Monday, November 4, 2013
I saw this camera at the Wabash Depot Antique Mall Saturday for $6. Most of the time when I see these fairly common cameras in antique shops they are in bad shape and priced much too high. The Falcon Miniature however was clean, the shutter fired, and 6 dollars is pretty much what it is worth. So I couldn't pass it up.
The Falcon Miniature came with a box which lists all it's features on the side. It is a short list.
The body of the camera is made of Bakelite and reminds me of the body of the Argus A. I imagine that was intentional since the Argus A was very popular in 1939 when the Falcon Miniature was made by the Utility Manufacturing Company of New York NY. Utility was bought by Spartus Corp. in 1941 and Spartus continued to make the Falcon Miniature in Chicago. The one I have here was made in Chicago even though the face plate says New York.
I found a blog that has some photos taken by this camera. The photos don't look too bad. I imagine some young photographers cut their teeth on an inexpensive Falcon Miniature. The wide exposure latitude of b&w film made it possible to get acceptable results with such a simple camera. Some may not know that it wasn't until color slide film came along that photographers became more concerned about accurate exposure. With films like Kodachrome you had to be spot on with exposure. If you look through old camera ads there is a parallel in the rise of Kodachrome and the rise of exposure meters.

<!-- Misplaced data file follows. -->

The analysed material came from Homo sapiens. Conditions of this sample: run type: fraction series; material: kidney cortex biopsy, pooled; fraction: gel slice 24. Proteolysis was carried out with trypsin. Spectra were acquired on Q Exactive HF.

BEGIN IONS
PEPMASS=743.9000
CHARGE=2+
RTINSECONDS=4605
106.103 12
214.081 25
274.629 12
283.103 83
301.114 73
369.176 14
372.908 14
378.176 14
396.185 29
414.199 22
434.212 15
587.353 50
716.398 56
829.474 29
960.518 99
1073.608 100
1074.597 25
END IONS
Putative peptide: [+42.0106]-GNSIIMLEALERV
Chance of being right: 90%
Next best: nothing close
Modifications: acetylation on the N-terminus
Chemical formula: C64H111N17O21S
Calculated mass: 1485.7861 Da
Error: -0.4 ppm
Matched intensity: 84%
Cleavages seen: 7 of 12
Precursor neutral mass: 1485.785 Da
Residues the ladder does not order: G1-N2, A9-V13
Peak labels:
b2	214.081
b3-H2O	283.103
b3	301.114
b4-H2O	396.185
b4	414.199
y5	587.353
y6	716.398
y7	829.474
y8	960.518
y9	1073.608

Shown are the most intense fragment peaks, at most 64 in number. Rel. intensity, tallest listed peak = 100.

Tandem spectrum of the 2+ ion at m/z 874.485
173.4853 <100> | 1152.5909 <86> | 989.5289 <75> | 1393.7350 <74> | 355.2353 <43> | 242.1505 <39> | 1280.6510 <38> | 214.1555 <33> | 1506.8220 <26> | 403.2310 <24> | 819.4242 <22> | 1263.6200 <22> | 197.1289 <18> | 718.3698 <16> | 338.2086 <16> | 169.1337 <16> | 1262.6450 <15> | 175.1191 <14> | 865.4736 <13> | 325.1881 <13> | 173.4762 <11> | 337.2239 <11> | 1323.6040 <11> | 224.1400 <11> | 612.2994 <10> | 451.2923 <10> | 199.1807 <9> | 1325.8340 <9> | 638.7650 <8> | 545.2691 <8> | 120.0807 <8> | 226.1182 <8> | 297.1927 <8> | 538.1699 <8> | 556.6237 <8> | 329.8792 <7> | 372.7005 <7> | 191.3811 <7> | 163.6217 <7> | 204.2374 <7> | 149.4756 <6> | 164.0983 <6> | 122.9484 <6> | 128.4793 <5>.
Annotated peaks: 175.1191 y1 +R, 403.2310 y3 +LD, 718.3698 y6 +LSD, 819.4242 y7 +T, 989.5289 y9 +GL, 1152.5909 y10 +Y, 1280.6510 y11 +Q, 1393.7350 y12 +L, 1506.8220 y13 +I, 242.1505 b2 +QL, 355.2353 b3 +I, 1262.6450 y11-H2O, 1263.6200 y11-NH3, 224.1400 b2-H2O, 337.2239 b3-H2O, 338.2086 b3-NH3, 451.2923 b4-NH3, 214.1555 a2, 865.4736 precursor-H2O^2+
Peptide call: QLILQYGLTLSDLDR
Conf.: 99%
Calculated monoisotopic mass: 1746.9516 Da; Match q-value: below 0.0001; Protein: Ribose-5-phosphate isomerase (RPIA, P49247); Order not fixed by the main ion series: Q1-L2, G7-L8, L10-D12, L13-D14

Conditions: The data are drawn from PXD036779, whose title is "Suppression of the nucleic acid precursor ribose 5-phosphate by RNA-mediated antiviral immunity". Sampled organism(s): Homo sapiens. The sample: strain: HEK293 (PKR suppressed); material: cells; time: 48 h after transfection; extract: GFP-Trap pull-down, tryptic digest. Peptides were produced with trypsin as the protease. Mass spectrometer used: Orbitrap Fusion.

Anyway talk of more sophisticated equipment seems out of place when looking at the Falcon Miniature. It is probably one of the simplest cameras ever made. To me the vintage look of the camera is the main appeal. Maybe one day I will take some pictures with it, however I am in no hurry.
One recent claim to fame for the Falcon Miniature is that it is said to be the inspiration for the Sprocket Rocket from Lomography.com. Some people have found it possible to run 35mm film through the Falcon Miniature getting the film sprockets that some desire.